Stare.
 
2006 Notebook: Weak XIX
 
   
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7 May 2006
No. 1,341 (cartoon)
I want a lover in the worst way.

Good luck; you deserve the worst.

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8 May 2006
The Running of the Sans Frisco Bulls
Yesterday I went to the first running of the bulls in San Francisco. The title of the escapade suggests it had something to with the annual spectacle in Pamplona, Spain. It did not.

First, there wasn’t a single uncastrated male bovine animal within a kilometer of the gathering. And second, the single “bull” at the event wasn’t a bull at all. Rather, it was a small, nondescript automobile with a large, papier mâché bull’s head mounted on the hood. In addition, two other creatively-decorated cars served as pseudo bulls to chase the participants.

And so it was that three cars pursued a couple dozen red-clad early risers for a few blocks through the abandoned canyons of the financial district.

Everyone had a good time even though no one got hurt. The organizers said they were tentatively planning on repeating the spectacle in July to coincide with the other running of the bulls, in Pamplona.

In twenty years, I wouldn’t be surprised if the event has corporate sponsors yet nevertheless costs lots of money to attend. Like Burning Man, I’ll probably stop going once there are over a hundred people involved.

9 May 2006
Enrico’s Changing Aesthetics
For decades, Enrico’s been making testosterone-driven art involving lots of fire, explosions, destruction, and semicontrolled mayhem. I can ask him any question since we’re good friends, and so I did.

“Enrico, do you think you’ll ever get tired of blowing things up and burning things down?” I asked.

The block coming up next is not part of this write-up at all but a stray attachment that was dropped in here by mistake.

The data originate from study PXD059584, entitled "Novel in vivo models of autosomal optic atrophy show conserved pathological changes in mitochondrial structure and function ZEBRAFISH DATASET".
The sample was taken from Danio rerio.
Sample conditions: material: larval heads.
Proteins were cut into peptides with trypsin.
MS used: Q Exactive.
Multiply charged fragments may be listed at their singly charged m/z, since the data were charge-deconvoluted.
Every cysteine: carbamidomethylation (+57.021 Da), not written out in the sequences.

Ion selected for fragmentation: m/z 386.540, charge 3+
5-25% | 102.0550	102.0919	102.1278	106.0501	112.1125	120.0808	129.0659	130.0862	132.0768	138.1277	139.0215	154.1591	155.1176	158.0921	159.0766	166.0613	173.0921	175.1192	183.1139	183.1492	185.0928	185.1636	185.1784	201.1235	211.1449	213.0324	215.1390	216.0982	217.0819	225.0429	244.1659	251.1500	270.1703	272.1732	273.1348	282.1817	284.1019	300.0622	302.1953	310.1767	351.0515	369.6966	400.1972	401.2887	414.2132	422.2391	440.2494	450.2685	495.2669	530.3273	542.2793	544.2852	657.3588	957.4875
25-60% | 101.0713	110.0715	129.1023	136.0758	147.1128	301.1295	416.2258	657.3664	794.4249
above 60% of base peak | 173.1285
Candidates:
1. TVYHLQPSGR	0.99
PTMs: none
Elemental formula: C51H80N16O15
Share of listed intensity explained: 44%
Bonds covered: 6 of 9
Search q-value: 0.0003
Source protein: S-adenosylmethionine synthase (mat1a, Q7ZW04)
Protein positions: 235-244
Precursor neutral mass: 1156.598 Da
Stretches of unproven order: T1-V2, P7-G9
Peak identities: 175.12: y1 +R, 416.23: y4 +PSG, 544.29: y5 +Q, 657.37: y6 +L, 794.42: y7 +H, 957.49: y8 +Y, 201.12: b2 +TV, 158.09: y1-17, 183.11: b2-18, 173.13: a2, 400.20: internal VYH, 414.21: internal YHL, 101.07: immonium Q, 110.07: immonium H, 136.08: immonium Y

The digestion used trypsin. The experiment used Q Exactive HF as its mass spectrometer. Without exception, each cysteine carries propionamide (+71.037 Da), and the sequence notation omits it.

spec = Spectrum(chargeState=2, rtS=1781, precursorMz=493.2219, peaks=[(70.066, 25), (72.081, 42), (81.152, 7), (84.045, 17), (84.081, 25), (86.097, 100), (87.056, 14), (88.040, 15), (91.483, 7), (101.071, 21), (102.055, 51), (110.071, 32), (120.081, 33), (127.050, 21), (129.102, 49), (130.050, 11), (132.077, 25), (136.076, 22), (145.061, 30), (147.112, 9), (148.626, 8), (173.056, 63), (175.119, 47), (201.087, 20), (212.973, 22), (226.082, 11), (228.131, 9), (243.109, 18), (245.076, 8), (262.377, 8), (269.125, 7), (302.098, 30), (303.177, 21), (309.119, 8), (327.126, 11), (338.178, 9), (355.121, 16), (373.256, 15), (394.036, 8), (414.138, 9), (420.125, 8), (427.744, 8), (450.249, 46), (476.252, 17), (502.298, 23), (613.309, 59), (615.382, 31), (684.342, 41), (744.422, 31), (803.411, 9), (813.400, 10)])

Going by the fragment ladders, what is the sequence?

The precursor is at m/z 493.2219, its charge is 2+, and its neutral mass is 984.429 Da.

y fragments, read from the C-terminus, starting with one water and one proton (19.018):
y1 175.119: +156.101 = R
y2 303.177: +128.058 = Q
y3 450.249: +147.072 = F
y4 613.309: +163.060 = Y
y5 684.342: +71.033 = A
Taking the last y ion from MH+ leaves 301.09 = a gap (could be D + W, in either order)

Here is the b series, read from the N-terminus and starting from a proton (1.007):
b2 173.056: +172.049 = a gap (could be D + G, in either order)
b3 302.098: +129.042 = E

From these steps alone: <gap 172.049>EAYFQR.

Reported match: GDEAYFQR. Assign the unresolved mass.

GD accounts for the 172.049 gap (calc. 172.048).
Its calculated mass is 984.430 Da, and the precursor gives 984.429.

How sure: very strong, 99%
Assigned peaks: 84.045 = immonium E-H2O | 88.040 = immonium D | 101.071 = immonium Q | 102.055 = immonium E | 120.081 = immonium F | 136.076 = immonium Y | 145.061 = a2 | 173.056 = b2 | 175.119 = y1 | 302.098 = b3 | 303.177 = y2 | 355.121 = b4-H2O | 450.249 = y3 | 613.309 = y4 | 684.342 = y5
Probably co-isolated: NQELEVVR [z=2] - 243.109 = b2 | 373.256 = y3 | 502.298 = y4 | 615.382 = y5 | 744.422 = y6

“Astute question,” Enrico replied, “I’ve recently started to experiment with new work.”

“Do tell,” I said.

“In my next show, I’ll burn things up and blow things down!” he announced with a gleeful smile.

Michelle Spenser Ellsworth
10 May 2006
A Brief Introduction to Dancetheater
Jennifer told me that a friend of hers was looking for volunteers for the Women on the Edge Festival, so I offered to make some photographs of dancers at dress rehearsal tonight.

I was really impressed. I enjoyed all of the performances, especially since I didn’t experience my usual problems with dance. It wasn’t until I read the promotional material while editing the shots that I discovered that I hadn’t photographed dance, but rather dancetheater.

Dancetheater, that explains everything. I’m rarely mature enough to appreciate traditional and contemporary dance, but dance with addition content beyond movement is a wonderful medium for someone with my lamentable aesthetic limitations.

11 May 2006
Tuning Into the Colossal Higgledy-Piggledy Static
Everything I write and say suggests I have a feeble, tenuous grasp of science. There’s a reason for that: it’s true.

And that’s why I was thrilled to learn about a science fact I could sort of understand. It seems that over ten billion years ago, all the matter in the universe was condensed into an unimaginably—for me, at least—compact mass the size of a small warehouse or perhaps a large truck. Or maybe even some sort of ball. The details aren’t important.